Beer tour: Visiting Colorado's many breweries makes for a tasty road trip.
DENVER — I was about three sips into a boozy four-city, 13-brewery tour of this beer mecca when I got a warning.
Troy Barker, a 31-year-old bartender from Laramie, Wyo., also once had grand, thirsty plans for Colorado’s Front Range, the flat land just east of the Rocky Mountains that is home to a bunch of breweries churning out strange and exciting beers.
He and his people were quickly thwarted.
“It was, uh, the alcohol content,” Barker said, slugging down a pitch-black stout at Great Divide Brewing Co., a brewery that BeerAdvocate magazine ranked seventh on its 2009 list of “All-Time Top Breweries on Planet Earth.”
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“We got too drunk,” clarified his female friend.
The Napa Valley of beer? The Munich of the West? They like to say both out here. And it could well be true. The state has the second- most breweries in the nation and fifth-most per capita.
How that came to be is an oft-examined question, and the most common answer is this: Many Front Range residents aren’t from the area. They converge here in search of the mountains, a laid-back lifestyle and life’s finer things — like making and drinking good beer.
Touring the breweries
So with a vague plan of the breweries (and one bar) I wanted to hit, my drinking partner and I began at Great Divide Brewing. Bluegrass played on the speakers, and the warm, grassy smell of hops filled the air. We each tried the allotted four free (and healthy) tastings of what was on draft and in bottles before I settled on a Yeti, the thick, dark stout for which the brewery is best-known.
“Do you want the regular Yeti, the Oak Aged or the Espresso Oak Aged?” the bartender asked.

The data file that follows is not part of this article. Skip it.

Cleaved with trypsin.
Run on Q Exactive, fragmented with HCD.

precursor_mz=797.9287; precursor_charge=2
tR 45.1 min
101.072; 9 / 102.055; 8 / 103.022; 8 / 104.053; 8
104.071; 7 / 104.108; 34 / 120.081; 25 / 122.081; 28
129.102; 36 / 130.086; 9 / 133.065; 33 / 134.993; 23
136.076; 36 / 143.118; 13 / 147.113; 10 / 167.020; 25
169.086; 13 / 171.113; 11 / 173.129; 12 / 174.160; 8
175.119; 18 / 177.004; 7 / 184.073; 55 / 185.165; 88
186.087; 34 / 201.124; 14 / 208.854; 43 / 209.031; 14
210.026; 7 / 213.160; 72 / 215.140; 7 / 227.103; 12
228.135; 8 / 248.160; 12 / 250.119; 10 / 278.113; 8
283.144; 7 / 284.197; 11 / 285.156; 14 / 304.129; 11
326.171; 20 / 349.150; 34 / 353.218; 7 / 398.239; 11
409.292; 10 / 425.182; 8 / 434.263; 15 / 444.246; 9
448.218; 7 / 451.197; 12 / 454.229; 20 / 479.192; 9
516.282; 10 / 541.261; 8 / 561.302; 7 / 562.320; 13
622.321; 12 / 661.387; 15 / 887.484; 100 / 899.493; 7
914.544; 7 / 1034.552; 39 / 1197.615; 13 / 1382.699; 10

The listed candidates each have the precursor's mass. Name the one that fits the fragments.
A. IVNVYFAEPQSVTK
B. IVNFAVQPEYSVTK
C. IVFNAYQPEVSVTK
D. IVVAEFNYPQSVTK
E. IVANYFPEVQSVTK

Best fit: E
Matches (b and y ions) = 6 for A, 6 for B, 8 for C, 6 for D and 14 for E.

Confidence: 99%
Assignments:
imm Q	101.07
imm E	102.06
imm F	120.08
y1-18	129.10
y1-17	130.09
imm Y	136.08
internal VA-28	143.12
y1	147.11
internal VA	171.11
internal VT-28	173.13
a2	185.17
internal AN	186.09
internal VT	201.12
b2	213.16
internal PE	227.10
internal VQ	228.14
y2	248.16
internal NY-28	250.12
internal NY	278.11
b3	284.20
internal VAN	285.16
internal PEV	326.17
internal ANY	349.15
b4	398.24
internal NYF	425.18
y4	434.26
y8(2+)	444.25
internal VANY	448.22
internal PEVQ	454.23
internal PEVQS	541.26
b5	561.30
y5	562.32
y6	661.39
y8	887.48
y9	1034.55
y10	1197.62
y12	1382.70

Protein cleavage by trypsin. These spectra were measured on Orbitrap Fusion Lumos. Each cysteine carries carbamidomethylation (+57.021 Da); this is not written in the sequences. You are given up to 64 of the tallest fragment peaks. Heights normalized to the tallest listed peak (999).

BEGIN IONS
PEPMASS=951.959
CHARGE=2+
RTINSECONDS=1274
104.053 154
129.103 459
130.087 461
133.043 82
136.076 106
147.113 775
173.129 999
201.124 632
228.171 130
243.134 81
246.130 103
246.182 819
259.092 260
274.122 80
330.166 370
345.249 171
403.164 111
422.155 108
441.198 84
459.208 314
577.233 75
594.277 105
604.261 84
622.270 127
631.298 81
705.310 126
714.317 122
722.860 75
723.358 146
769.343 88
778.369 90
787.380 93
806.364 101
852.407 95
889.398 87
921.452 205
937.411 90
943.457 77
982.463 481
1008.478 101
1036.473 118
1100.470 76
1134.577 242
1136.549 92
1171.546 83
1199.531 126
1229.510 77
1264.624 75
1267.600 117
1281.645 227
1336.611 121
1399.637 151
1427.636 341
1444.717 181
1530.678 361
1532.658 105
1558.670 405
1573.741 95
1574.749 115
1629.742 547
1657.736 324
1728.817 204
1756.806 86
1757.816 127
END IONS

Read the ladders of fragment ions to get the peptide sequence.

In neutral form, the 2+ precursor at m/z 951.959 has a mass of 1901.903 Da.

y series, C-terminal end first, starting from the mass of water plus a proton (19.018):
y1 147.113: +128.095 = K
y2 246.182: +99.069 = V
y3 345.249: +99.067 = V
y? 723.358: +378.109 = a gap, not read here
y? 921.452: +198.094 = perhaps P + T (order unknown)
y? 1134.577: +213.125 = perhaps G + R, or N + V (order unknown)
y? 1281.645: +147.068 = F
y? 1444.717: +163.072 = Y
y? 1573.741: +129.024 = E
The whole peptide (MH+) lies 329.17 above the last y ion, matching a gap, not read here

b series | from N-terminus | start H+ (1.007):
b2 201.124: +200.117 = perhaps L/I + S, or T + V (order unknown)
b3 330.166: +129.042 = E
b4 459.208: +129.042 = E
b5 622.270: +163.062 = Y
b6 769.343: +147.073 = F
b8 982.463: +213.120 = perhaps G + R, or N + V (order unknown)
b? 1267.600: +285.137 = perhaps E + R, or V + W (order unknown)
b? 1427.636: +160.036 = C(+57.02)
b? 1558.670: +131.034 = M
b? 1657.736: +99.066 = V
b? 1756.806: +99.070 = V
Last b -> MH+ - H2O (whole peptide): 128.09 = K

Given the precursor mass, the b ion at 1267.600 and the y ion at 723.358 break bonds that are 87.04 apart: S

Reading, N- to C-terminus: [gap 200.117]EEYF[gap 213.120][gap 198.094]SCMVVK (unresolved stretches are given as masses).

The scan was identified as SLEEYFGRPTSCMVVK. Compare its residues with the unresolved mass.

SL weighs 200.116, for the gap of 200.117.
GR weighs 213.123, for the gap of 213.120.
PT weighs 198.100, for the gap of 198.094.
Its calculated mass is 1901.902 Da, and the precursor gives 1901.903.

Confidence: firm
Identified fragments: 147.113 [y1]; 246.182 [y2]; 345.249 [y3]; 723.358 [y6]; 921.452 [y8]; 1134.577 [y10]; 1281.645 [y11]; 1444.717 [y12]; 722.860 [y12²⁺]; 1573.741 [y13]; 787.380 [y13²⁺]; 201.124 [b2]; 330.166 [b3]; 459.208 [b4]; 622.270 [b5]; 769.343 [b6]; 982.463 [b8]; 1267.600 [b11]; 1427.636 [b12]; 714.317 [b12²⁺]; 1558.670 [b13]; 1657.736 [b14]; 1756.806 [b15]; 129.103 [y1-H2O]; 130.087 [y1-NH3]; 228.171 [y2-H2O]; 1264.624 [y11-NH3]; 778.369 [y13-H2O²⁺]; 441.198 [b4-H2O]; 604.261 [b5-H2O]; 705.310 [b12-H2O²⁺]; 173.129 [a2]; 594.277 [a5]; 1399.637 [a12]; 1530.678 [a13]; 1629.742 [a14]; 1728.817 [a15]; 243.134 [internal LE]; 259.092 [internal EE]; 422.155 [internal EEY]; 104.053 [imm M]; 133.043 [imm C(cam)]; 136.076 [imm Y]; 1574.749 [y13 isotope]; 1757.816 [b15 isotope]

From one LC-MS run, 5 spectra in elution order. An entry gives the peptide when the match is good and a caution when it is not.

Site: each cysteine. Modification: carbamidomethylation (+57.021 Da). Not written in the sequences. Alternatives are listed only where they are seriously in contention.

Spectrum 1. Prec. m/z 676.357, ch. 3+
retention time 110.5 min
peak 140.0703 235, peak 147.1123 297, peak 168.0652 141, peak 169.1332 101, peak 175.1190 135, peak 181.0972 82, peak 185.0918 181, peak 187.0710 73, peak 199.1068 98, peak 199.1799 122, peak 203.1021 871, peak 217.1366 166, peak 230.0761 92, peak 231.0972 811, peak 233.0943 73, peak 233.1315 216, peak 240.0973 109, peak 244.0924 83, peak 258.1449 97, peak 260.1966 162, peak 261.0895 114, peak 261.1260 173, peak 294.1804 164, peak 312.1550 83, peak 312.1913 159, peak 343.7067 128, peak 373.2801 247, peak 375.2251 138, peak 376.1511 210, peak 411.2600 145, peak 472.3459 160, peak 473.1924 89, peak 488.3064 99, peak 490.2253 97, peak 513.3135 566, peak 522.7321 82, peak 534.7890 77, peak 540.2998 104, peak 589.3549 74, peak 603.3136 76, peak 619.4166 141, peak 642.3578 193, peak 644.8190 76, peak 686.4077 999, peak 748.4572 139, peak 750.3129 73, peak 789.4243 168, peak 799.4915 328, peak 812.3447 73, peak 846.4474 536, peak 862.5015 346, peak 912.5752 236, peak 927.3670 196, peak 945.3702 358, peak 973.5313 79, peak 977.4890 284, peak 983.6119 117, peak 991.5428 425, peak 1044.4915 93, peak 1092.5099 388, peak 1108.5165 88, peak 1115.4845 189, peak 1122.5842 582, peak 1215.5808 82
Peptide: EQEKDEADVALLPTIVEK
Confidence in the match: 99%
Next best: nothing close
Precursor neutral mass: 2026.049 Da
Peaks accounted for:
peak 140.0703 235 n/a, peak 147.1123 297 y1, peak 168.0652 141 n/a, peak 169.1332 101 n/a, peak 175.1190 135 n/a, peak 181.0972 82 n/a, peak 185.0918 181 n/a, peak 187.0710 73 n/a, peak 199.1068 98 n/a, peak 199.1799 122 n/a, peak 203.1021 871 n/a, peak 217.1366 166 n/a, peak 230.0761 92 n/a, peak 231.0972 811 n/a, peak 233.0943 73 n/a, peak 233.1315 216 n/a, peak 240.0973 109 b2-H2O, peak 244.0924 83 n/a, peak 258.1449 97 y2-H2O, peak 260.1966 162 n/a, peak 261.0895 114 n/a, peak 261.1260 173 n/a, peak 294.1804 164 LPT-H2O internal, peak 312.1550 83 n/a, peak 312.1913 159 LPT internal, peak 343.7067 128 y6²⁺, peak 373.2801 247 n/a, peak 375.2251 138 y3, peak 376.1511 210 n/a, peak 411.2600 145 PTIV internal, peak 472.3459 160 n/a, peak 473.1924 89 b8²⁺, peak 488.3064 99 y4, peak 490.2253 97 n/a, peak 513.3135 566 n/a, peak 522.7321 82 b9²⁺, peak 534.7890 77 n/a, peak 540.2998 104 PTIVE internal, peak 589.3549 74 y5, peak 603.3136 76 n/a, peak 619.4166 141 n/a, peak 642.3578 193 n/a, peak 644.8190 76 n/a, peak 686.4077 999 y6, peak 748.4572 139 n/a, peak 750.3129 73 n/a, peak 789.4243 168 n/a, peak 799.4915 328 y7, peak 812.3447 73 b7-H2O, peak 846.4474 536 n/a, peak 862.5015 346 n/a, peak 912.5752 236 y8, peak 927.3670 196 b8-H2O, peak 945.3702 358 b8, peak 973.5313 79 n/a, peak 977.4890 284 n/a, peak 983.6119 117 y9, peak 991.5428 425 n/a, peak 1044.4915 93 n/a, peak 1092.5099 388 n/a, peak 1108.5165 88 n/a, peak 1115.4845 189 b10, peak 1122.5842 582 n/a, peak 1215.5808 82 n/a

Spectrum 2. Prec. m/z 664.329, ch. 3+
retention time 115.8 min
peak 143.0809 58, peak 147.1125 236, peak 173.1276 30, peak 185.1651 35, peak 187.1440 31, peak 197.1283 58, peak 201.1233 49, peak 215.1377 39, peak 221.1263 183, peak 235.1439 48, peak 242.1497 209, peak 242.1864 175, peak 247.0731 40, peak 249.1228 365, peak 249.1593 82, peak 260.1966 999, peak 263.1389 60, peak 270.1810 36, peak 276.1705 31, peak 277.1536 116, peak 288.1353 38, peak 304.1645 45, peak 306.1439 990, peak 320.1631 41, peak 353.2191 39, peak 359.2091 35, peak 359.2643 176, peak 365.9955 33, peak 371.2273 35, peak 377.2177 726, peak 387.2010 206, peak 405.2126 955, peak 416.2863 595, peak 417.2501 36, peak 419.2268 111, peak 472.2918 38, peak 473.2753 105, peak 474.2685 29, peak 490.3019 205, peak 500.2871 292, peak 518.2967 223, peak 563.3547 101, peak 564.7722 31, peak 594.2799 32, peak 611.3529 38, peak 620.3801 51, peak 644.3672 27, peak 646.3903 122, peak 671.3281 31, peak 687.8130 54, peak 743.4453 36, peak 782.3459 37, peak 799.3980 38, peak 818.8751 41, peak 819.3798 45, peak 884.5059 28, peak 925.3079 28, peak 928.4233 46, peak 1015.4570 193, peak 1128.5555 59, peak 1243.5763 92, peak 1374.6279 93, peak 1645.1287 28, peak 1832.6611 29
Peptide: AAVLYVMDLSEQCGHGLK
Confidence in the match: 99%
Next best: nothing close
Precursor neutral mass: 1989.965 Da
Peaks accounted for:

I went with the Espresso Oak Aged, and it was delicious — thick and rich, with the expected coffee notes.
We journeyed on to Falling Rock Tap House, which is a bar, not a brewery. It was our only digression because, as one beer expert told me: “There are five or 10 great beer bars in the country. That is one of them.” Falling Rock was dark, cool and full of wood: the bar, the floors, the tables, the walls.
The real draw is the regularly rotating 94 taps. We made a quick stop at another downtown place, Wynkoop Brewing Co., which claims to be Denver’s oldest brewpub. We slugged down Patty’s Chile Beer — a light, low-alcohol beer made with Anaheim chilies and smoked ancho peppers. On we went to Bull & Bush Pub and Brewery, a British-style pub. Open since 1971, Bull & Bush has brewed its own beer since 1997.
I sank my teeth into a beer sampler — six beers for $6. Most breweries offer a sampler, and it is an effective way to survey the landscape. But then our waitress brought only three short glasses.
“We used to bring them out all at once,” she said, “but they felt people weren’t savoring them and were getting confused about what was what. This way, it slows people down.”